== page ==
Last edited by KB21; 02-09-2012 at 11:15 AM.
Credit to feelthepain
Zone blocking is better used when your trying to trick defensive lineman by pulling lineman in different directions. Its almost like your trying to stunt block compared to defensive linemen trying to stunt and switch positions while rushing. There is NO benefit in zone blocking when passing UNLESS your trying to set up a screen pass or draw play because there is a "run/screen pass" option built into the play.
Side note - the only other time zone pass protections is "decent" is if your offensive lineman are a bunch of BEAST and maybe 1 of them need double team help. For example your starting LT goes down to injury and you put your back up scrubb, so why not zone block assign to help his scrubb arss out.
Zone blocking is a technique in American football that is a simple and effective scheme for creating lanes for running plays.
In a zone blocking scheme, fleet-footedness and athletic ability trump size as desirable qualities in offensive linemen. Coordination and technique matter more than muscle in implementing a successful scheme because defensive linemen are often double-teamed at the point of attack. Creating movement on the defensive line is more important than opening a specific hole in the defense.
In other words college football is simple and due to the gap in talent teams like florida can get away with crappy zone reads (screens, draws and options) but when they play top 25 ranked teams they look like crap.
If you wanna crown their arss then crown their arss!!!!
Zone blocking in the running game is when two or three offensive linemen work in tandem as opposed to each offensive lineman having a specific, predetermined man to block. Zone blocking involves the center, guard, tackle and tight end working in combination to block an area with an emphasis on double-teaming the defensive linemen who are aligned on the line of scrimmage.
The concept is for two adjacent linemen to come off in unison and attack a defensive line to the play side or to the side the ball carrier is going. The advantage, as opposed to man blocking, is that you create a double-team with two players blocking one defensive lineman. This allows the offensive linemen to be aggressive because he knows he has help if his defensive lineman was to pinch inside. It also provides movement at the point of attack, which can open creases for the running back.
Zone blocking initially starts out as a double team at the point of attack on the down defensive linemen, but the beauty of it is that one of the offensive linemen will leave to attack the linebacker while one stays to take over the defensive lineman. The key is for the two offensive linemen working in unison to double-team the defensive lineman to decide who and when one of them will leave to block the linebacker. In the diagram below, we show the offensive line starting the initial double team on the defensive lineman.Here's another good read on the zone blocking scheme.Zone-locking or man-locking principles may also be applied to pass blocking. Offensive linemen, when facing twisting defensive linemen, can also either lock on man-to-man or pass it off in a zone concept. When passing it off, or zone blocking, the key is to stop the penetration of the defensive end.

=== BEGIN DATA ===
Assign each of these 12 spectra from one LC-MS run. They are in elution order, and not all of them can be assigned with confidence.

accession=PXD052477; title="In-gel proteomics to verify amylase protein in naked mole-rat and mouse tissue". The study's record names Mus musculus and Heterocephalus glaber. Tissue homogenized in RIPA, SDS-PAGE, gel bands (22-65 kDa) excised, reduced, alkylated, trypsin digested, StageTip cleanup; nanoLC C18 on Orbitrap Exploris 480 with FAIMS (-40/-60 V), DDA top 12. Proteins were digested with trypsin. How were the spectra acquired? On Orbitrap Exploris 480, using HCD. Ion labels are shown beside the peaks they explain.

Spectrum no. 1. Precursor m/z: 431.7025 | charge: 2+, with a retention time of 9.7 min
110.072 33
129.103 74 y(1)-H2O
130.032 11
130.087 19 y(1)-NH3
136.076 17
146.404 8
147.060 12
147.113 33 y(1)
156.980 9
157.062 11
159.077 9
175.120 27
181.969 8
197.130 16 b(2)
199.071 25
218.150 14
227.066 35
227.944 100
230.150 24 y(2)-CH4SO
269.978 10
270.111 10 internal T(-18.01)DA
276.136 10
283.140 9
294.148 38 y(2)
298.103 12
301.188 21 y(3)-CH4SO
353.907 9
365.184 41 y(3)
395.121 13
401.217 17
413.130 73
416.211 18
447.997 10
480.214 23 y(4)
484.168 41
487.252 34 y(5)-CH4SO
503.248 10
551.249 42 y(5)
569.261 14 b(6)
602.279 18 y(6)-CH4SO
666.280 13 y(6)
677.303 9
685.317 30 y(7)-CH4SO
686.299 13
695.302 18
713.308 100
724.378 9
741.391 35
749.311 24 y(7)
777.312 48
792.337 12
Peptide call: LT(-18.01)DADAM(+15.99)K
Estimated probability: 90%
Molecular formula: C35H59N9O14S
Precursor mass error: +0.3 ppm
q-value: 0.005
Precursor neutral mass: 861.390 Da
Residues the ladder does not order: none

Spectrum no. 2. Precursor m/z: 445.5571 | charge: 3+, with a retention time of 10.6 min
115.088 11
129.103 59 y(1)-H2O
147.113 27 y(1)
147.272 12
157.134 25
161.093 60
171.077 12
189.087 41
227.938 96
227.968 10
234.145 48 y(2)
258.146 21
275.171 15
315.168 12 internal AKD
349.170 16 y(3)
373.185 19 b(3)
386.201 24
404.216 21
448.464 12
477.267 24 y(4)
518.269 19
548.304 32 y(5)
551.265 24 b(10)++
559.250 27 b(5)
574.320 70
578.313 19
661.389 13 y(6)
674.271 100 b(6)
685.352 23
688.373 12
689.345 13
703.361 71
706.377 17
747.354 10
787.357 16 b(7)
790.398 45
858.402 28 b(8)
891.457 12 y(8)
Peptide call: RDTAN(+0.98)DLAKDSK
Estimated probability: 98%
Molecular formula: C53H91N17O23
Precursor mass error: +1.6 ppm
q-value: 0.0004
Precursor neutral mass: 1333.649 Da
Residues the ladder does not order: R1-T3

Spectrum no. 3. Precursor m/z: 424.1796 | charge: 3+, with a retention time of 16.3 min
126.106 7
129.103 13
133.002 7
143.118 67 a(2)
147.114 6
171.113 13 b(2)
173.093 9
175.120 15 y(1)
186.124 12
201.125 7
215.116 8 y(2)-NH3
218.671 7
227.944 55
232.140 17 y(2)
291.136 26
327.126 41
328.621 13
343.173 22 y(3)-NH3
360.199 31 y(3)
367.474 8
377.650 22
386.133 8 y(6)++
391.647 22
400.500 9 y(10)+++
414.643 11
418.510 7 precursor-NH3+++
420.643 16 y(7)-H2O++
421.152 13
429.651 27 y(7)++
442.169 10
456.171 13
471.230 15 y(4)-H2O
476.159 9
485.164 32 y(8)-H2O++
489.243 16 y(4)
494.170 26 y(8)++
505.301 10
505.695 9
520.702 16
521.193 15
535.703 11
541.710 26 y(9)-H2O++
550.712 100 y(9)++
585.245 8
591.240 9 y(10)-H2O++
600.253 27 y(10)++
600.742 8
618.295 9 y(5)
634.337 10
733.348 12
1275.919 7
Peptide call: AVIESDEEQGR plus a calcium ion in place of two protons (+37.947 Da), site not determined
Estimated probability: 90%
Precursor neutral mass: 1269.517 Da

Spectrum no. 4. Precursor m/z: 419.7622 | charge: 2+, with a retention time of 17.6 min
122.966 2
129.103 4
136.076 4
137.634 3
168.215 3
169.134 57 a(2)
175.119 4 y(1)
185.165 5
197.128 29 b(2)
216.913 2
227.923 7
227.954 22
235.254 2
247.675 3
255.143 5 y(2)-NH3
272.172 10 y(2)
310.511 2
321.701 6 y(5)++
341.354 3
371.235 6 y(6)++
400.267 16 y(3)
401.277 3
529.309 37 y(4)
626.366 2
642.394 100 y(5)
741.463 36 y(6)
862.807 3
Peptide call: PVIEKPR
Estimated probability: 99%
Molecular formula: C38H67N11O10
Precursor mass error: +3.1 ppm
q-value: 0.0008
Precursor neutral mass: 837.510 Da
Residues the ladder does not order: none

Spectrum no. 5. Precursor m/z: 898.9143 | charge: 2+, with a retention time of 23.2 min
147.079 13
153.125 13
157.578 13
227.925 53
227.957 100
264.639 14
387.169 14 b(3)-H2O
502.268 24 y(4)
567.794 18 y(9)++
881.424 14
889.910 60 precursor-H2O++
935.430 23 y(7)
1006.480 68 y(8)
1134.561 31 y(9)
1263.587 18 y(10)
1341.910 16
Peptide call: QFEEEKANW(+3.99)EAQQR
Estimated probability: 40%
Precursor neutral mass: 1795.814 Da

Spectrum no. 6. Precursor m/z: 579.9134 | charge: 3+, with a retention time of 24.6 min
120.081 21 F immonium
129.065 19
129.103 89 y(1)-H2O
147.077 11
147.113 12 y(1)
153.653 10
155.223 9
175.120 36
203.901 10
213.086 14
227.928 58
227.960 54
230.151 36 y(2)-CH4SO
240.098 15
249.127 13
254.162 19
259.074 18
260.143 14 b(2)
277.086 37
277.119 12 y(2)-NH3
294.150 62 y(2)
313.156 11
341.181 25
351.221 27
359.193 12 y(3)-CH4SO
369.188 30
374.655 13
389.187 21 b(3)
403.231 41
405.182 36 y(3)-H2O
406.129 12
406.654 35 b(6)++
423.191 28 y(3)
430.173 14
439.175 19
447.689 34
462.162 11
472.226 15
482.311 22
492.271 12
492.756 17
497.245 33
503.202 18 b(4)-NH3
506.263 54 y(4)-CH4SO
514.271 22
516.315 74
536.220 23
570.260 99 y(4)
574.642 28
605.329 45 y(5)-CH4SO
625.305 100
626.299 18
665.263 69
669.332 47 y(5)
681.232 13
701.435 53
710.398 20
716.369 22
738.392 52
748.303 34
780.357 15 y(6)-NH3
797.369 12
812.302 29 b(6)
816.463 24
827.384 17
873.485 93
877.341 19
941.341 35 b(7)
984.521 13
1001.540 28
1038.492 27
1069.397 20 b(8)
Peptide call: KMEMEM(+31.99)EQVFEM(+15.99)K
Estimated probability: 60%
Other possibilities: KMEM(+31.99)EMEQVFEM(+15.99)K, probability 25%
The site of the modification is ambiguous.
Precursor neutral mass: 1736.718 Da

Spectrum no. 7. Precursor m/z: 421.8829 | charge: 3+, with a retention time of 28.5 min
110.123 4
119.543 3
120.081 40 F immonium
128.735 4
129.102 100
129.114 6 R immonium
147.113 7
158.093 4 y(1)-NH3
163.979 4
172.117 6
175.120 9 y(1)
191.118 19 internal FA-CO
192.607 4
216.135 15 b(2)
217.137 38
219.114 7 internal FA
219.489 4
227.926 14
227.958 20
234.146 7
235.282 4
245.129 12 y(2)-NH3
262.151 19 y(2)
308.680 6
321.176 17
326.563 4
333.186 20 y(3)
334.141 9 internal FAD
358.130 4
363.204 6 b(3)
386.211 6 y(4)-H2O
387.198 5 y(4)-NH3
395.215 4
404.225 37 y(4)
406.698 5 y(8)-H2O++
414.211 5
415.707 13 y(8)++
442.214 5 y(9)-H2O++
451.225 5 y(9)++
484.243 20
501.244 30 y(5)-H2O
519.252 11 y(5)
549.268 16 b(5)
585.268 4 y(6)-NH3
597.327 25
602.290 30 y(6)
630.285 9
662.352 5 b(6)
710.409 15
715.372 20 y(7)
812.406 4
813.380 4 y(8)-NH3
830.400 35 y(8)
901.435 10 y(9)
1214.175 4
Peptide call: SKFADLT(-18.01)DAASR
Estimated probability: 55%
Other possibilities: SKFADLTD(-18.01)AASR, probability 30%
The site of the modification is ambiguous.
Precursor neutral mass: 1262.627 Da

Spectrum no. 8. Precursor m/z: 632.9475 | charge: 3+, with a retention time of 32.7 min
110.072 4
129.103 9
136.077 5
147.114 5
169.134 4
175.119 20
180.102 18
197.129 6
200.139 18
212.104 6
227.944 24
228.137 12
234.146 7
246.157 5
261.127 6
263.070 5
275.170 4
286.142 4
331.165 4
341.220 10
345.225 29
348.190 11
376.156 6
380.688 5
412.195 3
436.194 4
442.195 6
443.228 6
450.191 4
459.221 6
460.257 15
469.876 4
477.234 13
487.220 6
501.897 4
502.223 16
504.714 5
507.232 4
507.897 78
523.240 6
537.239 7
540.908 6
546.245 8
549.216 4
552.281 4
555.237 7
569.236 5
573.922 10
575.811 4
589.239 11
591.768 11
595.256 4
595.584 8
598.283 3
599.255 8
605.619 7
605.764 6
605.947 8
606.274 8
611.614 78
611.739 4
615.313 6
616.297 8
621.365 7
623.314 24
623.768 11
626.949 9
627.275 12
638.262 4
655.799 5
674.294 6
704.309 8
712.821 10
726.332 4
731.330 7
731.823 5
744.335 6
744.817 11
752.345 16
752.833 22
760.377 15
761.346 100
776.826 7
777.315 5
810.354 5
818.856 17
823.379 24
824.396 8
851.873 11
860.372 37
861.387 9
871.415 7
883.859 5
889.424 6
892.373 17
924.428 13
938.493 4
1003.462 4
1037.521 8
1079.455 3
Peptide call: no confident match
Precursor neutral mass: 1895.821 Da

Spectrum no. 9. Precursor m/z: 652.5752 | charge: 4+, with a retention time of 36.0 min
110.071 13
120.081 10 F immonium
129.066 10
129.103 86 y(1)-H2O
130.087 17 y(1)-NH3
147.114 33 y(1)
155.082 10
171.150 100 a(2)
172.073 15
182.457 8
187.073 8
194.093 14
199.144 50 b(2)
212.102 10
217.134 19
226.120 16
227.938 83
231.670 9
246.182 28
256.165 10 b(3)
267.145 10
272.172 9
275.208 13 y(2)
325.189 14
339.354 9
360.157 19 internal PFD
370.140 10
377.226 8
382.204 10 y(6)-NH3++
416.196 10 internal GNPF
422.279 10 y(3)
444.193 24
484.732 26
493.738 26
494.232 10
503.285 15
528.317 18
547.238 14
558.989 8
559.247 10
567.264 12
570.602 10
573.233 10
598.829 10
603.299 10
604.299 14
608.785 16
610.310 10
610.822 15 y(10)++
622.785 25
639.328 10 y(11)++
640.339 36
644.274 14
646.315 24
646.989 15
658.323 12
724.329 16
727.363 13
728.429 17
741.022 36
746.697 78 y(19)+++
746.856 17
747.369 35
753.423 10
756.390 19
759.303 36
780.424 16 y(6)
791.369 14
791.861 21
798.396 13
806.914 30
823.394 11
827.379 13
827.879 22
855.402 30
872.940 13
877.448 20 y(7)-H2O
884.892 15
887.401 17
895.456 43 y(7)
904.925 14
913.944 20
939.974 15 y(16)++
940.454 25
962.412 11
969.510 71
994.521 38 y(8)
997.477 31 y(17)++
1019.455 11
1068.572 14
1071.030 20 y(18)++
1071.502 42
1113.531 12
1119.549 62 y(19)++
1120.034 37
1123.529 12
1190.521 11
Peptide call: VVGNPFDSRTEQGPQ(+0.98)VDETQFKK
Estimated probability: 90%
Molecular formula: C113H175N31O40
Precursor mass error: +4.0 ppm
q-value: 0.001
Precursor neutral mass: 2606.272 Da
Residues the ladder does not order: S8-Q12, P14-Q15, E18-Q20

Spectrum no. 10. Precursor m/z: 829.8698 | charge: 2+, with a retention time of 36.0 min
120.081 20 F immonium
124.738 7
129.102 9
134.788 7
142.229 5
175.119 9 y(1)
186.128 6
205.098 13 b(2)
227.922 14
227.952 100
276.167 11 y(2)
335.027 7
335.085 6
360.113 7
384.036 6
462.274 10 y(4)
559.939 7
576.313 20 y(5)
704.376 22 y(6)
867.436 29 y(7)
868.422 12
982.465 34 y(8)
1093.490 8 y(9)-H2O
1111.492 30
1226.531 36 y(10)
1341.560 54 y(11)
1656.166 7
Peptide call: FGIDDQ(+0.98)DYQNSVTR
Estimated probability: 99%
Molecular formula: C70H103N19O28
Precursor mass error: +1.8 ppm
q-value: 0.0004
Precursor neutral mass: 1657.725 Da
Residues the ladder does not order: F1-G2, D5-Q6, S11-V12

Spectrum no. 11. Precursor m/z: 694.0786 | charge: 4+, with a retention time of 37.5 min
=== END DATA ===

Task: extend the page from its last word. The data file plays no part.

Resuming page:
The Denver Broncos won two super bowls using zone blocking concepts and the Houston Texans have one of today's best running games because of this scheme.If anybody ever asks you what zone blocking is, the shortest possible answer you can give is that the linemen block zones rather than block defenders. (If the asker is particularly annoying, you can always say that in a matter-of-fact, how-could-you-not-already-know-that tone. Very effective.) Digging a little deeper, what this really means is that the linemen are looking for specific areas of the field to block; if a defender happens to be there, they block the defender in such a way as to control the spot. If a defender isn't there, they continue toward that spot, offering double-team assistance only if it's convenient. Once they control a zone, if they're not fully engaged, the linemen can then look to the "second level" for somebody in the defensive backfield to block (on run plays).
The reason teams came up with zone blocking is rather simple: big, hulking offensive linemen who are agile enough to keep up with defensive shifts are hard to come by. In the NFL, the problem is quite simply that there are not enough quality big linemen for every team to assemble a dominant offensive line. Instead of competing against 31 other teams for a scarce resource, some teams sought to find ways to use smaller, quicker linemen effectively. Because of the acknowledged weight disadvantage these linemen would face, the goal was to scheme away from the straight-up shoving contests and find ways to maximize leverage on the opponent.